11. delphini510

    Annika, your post is both entertaining and warming. I also love all your
    photos to go with each question. Brilliant.
    The quote I have copied for my ‘quote file’. So true and inspiring.

    1. Mirja, I’m chuffed to bits – some of my words have made it into a ‘quote file’.☺️ Does this mean I’m deep-thinking?! I wonder what else you have in your that file? So glad you liked that and the post – I wanted to bring pictures into it to bring it more to life; I find a visual prompt with these kind of tags enhances the overall post. Warmest wishes to you. xx

  12. Anonymous

    I had to laugh at some of these – great answers Annika, particularly to number 10. And from my limited knowledge I have learnt not to babysit other people’s children – its OK until something goes wrong and then you have problems! Stick to your own – it’s so much easier (possibly!).


    1. Mike, definitely much easier looking after my own son! Pure joy and wonder – although he doesn’t need so much looking after now as making sure the fridge is well stocked and uniform clean! Great to bring laughter into your day; it’s only rereading it now I realised that it was actually quite funny!

  13. Loved your answers, Annika. I agreed with many–vampires, favorite author, and the babysitting job. Boy that’s the last time I would have helped that family out. Tough Love seems a bit too mild for their attitude.

    1. Jacqui, that was the last time I worked for the family – in truth my mother made me leave earlier than intended as there were also other issues that concerned her. During my time there I lost count of the number of objects the girl had thrown at her, the number of bruises…blimey, thinking back this was really bad. So glad you enjoyed the answers…I started to list my favourite authors but then realised there were just too too many!

  14. It’s always fun to learn more about the people we share our blogging worlds with, Annika. I laughed when I read about you son reminding you about the no devices at the table rule. I think most of us who have slipped into the blogging world struggle with not letting it dominate our lives. –Curt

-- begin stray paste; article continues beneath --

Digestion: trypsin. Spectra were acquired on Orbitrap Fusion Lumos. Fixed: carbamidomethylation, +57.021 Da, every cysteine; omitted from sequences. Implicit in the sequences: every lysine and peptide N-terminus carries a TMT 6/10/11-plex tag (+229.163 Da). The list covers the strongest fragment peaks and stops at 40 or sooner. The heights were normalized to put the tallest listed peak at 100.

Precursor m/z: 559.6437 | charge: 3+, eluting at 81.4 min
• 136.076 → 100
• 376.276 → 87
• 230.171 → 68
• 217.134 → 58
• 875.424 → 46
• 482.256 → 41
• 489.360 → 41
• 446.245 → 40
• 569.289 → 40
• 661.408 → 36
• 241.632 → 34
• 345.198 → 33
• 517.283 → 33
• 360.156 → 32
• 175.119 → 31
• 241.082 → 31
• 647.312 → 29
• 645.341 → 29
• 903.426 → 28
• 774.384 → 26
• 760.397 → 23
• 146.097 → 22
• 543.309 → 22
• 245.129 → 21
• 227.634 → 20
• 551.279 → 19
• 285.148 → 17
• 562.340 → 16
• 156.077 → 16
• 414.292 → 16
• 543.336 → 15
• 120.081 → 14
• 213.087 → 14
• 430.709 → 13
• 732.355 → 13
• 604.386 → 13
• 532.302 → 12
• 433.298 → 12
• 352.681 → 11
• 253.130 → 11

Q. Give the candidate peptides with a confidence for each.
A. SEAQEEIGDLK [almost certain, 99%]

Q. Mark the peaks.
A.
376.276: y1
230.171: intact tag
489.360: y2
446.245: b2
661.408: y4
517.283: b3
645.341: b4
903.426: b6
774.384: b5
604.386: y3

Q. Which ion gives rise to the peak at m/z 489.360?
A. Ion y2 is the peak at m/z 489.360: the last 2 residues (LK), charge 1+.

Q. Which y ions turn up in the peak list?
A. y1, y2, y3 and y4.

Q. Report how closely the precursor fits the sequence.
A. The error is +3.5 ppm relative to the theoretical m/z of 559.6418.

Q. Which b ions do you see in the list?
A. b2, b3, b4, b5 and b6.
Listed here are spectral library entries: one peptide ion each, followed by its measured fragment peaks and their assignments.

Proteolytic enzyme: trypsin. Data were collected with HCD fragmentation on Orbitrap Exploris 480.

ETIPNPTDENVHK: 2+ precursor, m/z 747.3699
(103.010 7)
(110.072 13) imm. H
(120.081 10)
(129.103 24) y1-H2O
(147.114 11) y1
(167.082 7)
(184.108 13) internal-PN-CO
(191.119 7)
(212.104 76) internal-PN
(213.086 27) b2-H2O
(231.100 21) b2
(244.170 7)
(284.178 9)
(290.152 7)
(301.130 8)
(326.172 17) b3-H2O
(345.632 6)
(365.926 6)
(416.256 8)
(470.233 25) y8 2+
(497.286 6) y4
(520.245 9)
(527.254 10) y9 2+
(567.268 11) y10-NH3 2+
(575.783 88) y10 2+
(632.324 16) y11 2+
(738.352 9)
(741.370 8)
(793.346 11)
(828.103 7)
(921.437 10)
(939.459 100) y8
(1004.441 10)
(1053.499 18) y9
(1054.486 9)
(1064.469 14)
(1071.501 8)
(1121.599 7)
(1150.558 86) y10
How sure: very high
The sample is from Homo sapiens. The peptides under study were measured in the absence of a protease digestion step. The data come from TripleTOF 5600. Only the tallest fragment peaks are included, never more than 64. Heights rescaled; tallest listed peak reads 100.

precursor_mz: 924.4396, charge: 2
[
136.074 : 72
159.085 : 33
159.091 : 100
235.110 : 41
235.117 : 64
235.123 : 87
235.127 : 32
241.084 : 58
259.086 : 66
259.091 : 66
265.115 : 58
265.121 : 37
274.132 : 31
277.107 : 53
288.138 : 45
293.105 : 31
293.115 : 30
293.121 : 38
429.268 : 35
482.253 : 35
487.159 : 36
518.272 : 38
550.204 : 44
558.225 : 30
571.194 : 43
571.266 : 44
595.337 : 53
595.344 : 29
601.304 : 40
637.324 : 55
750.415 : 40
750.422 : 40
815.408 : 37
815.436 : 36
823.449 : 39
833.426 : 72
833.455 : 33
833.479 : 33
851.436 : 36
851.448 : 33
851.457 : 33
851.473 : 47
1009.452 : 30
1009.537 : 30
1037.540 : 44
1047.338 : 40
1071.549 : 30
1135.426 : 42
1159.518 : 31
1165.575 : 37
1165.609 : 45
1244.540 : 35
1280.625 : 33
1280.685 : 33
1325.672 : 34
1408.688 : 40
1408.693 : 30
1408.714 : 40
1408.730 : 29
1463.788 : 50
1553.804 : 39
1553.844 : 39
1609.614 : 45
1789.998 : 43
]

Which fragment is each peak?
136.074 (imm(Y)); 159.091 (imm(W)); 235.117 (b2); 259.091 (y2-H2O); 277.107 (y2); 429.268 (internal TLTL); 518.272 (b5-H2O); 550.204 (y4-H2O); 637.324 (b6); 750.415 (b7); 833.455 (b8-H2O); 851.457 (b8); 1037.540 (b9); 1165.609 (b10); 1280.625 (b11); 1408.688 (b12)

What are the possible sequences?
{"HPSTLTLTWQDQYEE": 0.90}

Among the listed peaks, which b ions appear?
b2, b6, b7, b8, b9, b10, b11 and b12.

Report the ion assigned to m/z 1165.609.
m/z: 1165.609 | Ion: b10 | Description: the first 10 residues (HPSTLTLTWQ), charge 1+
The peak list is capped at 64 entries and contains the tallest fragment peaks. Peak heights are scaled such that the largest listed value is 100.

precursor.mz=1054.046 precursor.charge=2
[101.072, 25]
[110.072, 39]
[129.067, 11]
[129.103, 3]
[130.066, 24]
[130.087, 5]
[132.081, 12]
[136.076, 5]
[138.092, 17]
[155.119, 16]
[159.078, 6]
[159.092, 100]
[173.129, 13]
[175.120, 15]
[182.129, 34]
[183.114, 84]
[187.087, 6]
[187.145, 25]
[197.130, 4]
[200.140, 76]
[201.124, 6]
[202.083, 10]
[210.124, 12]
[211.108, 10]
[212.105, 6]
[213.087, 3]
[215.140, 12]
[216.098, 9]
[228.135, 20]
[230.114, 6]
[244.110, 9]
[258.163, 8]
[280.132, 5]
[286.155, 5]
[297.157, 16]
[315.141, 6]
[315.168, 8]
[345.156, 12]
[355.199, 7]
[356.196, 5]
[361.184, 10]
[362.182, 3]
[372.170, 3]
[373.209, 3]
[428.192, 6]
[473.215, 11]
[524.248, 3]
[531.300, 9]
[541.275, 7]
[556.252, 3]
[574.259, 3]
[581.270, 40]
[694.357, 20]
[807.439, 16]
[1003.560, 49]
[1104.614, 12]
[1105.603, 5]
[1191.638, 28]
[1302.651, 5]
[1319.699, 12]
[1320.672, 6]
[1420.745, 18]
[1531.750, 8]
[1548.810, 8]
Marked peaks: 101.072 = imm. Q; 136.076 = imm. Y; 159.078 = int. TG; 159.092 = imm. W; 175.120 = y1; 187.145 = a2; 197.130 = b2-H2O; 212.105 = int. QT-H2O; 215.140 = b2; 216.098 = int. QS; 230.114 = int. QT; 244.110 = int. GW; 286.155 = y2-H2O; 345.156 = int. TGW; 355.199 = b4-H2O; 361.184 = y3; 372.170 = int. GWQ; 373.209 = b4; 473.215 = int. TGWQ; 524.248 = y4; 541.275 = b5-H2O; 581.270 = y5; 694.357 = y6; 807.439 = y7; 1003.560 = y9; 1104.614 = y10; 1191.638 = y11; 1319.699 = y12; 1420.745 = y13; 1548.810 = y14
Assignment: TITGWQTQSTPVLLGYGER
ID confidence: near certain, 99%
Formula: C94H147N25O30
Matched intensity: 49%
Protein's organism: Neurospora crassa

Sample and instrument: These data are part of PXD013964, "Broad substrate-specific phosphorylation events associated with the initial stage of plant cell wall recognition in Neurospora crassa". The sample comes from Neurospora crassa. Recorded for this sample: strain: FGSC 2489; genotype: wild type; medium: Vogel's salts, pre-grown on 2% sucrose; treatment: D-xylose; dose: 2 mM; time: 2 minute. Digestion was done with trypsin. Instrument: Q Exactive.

1. Curt, how true about the blogging world and its domination. In the beginning my email alerts on my iPad drove the family mad until I realised I could turn off the notifications. Phew, that was a relief! My son is a very grounded, sensitive and sensible young man – often looking after me I feel! (How lucky am I!!)

  15. So fun to read this, Annika. I think of Tom Cruise and Brad Pitt when I think of vampires – much more appealing than Count Orlak! 🙂 I wish I could go to the Bash, but way too far away, even though when I’m sitting at my laptop it feels like it’s right around the corner. Have a wonderful time – It sounds like it’s going to be loads of fun!

    1. Diana, blogging is like that, everyone feels so close and then I have to kick myself back to reality and realise you’re all the way across the Atlantic and across all of America. Alas…Hmm…I fear my knowledge of vampires is seriously lacking and dated – although I know the two actors I had no idea of any vampire films with them. Must investigate further!

    1. Jill, thank you so much for this wonderful comment. I love that I could make you laugh – so often people think I’m really serious and I’m not! 😀 I too know we’d get on brilliantly; not a dry eye between us.

  16. Annika, it was getting to know you better. This was fun. Wishing you the best at the Blogger’s Bash and a big win. Inviting you to stop by the Salon today if you get a chance.